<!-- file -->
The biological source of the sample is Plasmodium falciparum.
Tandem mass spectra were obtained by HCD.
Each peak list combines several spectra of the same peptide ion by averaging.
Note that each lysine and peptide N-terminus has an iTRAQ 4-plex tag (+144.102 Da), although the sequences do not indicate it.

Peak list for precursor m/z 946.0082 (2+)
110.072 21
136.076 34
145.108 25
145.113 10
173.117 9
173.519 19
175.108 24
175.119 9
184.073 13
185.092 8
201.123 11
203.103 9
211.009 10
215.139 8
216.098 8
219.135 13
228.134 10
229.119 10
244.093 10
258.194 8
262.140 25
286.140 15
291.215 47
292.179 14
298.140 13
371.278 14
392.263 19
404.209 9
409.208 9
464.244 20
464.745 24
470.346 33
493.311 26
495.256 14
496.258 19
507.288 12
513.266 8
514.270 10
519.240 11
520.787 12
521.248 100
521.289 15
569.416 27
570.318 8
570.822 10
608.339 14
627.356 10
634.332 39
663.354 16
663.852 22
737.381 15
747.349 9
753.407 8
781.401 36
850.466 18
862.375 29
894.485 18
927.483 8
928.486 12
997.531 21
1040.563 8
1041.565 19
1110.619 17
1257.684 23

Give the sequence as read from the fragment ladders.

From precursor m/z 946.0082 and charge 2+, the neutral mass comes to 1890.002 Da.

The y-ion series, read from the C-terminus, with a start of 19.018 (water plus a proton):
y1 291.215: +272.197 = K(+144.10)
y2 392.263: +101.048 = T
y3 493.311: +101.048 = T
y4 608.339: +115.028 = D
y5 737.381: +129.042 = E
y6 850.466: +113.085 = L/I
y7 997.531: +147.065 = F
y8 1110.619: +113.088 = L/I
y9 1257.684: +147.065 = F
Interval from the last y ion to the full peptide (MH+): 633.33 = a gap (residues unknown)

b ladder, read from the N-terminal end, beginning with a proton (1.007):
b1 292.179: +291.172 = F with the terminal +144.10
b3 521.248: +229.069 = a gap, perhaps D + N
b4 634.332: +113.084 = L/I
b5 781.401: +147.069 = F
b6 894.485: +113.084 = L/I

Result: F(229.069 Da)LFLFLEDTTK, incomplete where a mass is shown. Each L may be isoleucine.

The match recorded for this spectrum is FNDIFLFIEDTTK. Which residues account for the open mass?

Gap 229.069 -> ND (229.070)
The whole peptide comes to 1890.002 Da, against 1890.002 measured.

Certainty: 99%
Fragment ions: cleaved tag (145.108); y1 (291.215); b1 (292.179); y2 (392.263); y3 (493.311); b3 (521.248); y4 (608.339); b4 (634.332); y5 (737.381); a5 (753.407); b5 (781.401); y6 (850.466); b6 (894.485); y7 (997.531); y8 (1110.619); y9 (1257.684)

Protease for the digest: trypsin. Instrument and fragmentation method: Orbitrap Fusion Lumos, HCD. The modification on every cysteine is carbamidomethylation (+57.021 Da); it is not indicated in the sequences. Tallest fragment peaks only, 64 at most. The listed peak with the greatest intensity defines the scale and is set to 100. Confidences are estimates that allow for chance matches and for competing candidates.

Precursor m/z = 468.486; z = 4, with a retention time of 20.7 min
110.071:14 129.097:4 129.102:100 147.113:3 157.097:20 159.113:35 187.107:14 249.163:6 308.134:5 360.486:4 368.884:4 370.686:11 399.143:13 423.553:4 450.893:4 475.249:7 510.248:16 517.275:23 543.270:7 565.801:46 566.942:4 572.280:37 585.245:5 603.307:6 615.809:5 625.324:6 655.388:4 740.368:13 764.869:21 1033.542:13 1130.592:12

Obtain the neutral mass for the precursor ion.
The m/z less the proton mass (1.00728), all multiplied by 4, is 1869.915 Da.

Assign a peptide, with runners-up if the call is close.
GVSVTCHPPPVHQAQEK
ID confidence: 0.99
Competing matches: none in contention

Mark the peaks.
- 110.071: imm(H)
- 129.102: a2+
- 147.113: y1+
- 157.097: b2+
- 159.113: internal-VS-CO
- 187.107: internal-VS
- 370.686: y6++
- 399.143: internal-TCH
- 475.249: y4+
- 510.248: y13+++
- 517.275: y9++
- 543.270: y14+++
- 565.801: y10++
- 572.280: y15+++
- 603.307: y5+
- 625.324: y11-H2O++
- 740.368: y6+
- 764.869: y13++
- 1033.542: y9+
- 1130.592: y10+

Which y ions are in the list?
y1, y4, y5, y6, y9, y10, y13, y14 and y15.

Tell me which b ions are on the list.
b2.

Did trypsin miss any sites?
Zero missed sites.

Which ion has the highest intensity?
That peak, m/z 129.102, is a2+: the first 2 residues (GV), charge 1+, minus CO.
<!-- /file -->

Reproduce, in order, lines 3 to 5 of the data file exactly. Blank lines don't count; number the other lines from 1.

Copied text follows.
Each peak list combines several spectra of the same peptide ion by averaging.
Note that each lysine and peptide N-terminus has an iTRAQ 4-plex tag (+144.102 Da), although the sequences do not indicate it.

Peak list for precursor m/z 946.0082 (2+)